Home NonprofitNonprofit Accounting Setting Up A Bank Account For Your Nonprofit

Setting Up A Bank Account For Your Nonprofit

by Tim Goetz

The management of your organizations money is a critical part of what you do. What do you need to look for in a bank account for your nonprofit organization? Once you have incorporated your non-profit organization as a separate legal entity with its own name and employer identification number (EIN), you can open up a bank account for the organization. You do not have to wait until you get a tax-exemption from the IRS.

Keep in mind that not all banks and not all bank accounts are created equal. Taking the time to comparison shop is to your advantage now because of what it could cost you down the road. I would encourage you not to automatically choose the bank that you use for your personal account.

Find out if the bank has options just for nonprofit organizations or small businesses.

This type of account might have a lower minimum deposit and lower monthly fees or transaction costs than a regular business account at the bank. Do not assume that the nonprofit account is automatically your best option, however. The account might work for many nonprofits but have restrictions, lack services, or have high fees for specific transaction that just don’t work for your situation.

Questions to ask while researching which bank to use for your nonprofit:

  • What is the minimum required deposit?
  • What is the minimum balance?
  • What happens if the account drops below that amount? (For instance, some “free” bank accounts require a high minimum balance, or sock you with high fees.)
  • Is there a monthly account fee? What is it, and what does it cover?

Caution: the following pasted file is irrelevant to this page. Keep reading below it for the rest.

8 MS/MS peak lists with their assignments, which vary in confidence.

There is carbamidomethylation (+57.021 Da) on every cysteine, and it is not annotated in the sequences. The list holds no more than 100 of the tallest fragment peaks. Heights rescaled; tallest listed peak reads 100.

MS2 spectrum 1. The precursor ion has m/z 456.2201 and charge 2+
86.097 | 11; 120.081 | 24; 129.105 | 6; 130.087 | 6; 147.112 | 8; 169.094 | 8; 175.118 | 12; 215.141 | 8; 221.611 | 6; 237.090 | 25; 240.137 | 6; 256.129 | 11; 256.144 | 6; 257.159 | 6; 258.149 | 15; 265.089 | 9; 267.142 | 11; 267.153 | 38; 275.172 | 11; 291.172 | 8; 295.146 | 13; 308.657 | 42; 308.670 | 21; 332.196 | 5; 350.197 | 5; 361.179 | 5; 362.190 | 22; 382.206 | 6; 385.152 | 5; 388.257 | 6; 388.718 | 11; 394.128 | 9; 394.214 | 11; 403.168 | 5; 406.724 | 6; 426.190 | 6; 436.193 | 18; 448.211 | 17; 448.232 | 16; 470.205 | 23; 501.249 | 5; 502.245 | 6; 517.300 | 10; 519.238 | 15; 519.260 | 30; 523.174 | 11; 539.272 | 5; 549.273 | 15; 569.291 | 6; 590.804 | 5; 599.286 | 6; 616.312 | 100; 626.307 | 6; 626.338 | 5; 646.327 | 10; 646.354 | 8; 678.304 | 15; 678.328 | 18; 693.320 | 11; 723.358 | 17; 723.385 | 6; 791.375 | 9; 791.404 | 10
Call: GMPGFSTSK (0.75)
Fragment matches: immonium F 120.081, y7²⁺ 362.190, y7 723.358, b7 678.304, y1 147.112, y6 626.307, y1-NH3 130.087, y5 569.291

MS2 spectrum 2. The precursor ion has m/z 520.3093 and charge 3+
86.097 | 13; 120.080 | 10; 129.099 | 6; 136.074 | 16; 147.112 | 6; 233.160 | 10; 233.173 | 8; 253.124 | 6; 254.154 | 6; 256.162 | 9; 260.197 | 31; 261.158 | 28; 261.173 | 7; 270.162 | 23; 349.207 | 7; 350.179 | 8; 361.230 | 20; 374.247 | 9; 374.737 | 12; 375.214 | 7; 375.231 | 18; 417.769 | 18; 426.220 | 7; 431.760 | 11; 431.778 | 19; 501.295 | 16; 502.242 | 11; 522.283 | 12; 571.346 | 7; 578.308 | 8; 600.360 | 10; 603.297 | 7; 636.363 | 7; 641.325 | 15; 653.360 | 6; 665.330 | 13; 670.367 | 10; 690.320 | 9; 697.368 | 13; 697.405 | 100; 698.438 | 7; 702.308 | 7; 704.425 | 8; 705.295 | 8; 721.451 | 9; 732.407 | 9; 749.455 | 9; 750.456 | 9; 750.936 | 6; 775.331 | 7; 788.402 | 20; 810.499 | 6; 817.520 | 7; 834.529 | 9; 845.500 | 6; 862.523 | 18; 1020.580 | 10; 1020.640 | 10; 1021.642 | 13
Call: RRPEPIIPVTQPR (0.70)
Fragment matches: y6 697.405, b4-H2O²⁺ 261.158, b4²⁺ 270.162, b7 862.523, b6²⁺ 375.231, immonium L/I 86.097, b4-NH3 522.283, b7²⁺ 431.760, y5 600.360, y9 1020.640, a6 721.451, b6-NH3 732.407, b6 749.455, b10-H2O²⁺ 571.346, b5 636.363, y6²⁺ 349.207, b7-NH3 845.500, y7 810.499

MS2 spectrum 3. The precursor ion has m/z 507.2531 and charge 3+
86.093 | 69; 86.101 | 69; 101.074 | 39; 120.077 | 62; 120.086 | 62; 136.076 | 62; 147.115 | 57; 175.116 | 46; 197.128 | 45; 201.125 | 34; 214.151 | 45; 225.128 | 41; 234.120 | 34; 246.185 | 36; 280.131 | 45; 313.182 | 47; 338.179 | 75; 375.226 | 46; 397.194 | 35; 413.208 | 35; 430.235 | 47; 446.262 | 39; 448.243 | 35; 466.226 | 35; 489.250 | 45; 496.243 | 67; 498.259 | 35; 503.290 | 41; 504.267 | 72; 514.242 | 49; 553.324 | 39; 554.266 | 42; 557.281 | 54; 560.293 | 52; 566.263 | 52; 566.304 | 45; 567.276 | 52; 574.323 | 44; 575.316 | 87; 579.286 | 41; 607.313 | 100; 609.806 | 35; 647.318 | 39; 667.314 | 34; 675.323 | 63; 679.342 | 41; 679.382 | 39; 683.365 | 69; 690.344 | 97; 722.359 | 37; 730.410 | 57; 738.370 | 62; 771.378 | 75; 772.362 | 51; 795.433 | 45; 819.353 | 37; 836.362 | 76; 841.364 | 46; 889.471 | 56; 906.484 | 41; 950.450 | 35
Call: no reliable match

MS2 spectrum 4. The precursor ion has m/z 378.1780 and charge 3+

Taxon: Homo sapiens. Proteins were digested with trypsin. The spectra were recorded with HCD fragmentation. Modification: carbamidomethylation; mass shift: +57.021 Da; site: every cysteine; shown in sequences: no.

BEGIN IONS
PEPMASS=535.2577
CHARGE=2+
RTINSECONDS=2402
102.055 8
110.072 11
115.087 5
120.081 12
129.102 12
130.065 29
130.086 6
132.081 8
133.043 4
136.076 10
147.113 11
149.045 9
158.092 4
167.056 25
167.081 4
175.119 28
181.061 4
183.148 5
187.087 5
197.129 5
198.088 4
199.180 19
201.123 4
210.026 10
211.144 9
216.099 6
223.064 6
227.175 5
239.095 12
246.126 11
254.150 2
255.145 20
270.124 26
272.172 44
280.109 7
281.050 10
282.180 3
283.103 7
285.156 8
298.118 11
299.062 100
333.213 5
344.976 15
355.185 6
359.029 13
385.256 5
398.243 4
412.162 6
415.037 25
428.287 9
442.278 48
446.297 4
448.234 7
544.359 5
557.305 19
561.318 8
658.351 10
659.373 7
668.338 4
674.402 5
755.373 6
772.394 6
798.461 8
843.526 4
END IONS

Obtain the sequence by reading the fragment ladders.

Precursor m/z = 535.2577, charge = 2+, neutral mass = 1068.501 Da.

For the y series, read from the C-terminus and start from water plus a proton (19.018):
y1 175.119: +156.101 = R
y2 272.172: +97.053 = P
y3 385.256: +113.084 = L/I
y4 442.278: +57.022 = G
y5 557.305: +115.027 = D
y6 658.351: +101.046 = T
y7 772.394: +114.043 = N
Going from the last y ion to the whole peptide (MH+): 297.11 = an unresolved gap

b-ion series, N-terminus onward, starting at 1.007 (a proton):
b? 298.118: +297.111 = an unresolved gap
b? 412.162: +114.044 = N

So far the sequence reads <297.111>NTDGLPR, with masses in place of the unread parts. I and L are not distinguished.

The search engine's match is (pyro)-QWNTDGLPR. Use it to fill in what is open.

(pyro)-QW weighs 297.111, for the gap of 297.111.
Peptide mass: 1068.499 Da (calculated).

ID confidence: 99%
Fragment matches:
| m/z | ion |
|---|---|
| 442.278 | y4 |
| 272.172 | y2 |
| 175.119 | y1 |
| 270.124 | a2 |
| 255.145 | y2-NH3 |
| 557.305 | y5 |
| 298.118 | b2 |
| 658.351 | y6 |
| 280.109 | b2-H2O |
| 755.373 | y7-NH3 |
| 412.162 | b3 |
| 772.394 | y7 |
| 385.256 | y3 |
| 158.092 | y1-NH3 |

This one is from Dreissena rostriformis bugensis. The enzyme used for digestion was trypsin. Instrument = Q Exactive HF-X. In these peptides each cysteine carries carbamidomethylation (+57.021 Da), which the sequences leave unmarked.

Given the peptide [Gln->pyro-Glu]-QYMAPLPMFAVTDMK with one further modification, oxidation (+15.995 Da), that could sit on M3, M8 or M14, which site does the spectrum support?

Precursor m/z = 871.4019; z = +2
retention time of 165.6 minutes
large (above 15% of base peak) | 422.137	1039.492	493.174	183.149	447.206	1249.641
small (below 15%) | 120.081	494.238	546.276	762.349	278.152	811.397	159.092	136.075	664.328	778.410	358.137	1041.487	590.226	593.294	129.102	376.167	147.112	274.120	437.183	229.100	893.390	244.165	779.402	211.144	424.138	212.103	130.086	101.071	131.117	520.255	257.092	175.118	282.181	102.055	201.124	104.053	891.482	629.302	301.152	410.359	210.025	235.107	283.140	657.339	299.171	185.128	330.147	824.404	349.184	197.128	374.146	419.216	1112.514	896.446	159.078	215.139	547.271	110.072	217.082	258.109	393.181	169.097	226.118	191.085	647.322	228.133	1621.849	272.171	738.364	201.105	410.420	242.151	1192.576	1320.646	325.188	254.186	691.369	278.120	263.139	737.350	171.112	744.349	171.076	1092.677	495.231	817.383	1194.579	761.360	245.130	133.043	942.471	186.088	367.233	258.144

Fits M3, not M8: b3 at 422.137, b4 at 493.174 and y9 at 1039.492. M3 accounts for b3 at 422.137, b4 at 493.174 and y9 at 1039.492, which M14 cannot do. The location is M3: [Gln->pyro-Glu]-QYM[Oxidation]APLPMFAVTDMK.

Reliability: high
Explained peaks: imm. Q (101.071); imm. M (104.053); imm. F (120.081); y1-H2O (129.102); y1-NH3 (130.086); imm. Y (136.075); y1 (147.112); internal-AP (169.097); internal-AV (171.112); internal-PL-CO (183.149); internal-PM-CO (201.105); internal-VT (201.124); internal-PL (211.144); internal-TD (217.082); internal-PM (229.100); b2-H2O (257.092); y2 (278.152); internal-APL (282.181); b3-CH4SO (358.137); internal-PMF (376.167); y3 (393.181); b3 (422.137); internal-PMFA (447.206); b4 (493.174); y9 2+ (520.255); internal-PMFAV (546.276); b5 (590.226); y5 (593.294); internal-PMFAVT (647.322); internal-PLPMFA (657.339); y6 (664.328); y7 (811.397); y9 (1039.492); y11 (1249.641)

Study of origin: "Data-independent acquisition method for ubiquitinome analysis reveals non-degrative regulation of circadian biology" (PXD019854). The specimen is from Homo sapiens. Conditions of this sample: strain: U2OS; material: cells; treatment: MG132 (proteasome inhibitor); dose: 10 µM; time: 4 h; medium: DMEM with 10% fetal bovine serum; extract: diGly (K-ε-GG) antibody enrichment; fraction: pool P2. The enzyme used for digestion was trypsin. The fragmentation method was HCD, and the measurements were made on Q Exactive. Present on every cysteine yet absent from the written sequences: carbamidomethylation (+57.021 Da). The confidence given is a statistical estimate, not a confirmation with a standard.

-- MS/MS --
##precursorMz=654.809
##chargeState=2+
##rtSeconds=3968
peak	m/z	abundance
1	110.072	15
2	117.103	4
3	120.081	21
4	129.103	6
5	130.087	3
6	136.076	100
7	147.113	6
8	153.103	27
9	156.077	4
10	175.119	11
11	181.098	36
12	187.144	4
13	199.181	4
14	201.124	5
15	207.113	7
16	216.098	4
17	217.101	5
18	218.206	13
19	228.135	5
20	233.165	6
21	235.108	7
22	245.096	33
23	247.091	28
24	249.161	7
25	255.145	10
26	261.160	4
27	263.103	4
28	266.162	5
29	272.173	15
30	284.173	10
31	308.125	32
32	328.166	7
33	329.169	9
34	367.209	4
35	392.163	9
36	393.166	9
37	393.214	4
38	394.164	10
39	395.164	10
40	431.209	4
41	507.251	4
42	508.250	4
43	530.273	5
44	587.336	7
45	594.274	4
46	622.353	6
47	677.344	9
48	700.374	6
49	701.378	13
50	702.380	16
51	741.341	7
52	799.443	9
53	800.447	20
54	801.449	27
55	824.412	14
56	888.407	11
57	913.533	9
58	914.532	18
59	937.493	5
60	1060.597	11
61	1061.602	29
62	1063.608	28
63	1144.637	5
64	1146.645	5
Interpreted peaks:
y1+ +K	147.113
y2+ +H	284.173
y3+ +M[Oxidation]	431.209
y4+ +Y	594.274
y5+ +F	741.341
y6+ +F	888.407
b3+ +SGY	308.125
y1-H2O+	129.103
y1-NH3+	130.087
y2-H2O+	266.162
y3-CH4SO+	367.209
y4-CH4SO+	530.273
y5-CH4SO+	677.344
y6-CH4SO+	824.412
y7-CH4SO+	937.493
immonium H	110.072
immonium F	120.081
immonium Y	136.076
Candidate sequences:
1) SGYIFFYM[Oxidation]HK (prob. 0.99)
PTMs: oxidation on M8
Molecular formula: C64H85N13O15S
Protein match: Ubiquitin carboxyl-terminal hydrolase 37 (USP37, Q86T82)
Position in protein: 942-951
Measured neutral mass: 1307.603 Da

• Is there a monthly account fee? What is it, and what does it cover?
  • Is there a check-writing fee? (Some banks let you write a certain number of checks per month without costs, while others charge per check. If you won’t be doing a lot of financial transactions, a higher check-writing fee might be a good trade-off for a lower monthly fee, but if you will be paying a lot of people every month, the check fee becomes important.)
  • What is the procedure for getting check signing rights? Your nonprofit might want several people to be able to sign off on checks (for instance, the executive director, the board president, and the board treasurer).
  • Is the bank convenient for you? If you like doing things in person, is the bank near you? If you need ATMS, does your bank offer free ones near you? If you like the convenience of the internet, does the bank have a solid online presence?
  • If you need, or might need, other services (like a savings account or small-business loan), does the bank offer a competitive interest rate?

When looking for a bank for your nonprofit organization, don’t just go for the obvious choices.

Look at online banks. Because they have less overhead, online banks often charge lower fees and provide better interest rates. See if your nonprofit organization would be eligible for a credit union account. Because the account holders are the owners (instead of shareholders, as is the case with regular banks), credit unions tend to charge less and give out more interest.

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